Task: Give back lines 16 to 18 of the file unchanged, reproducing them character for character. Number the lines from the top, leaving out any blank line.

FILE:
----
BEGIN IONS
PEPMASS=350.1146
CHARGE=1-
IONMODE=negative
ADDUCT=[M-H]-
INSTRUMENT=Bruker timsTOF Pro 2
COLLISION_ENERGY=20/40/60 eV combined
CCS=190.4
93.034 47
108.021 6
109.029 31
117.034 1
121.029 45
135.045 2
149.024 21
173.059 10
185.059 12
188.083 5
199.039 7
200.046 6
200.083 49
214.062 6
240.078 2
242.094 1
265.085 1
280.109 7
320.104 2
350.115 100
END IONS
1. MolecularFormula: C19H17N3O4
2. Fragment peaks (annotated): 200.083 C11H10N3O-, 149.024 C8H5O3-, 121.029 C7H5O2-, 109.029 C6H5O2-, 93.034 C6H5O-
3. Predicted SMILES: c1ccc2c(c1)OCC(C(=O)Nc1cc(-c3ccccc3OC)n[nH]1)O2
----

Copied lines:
173.059 10
185.059 12
188.083 5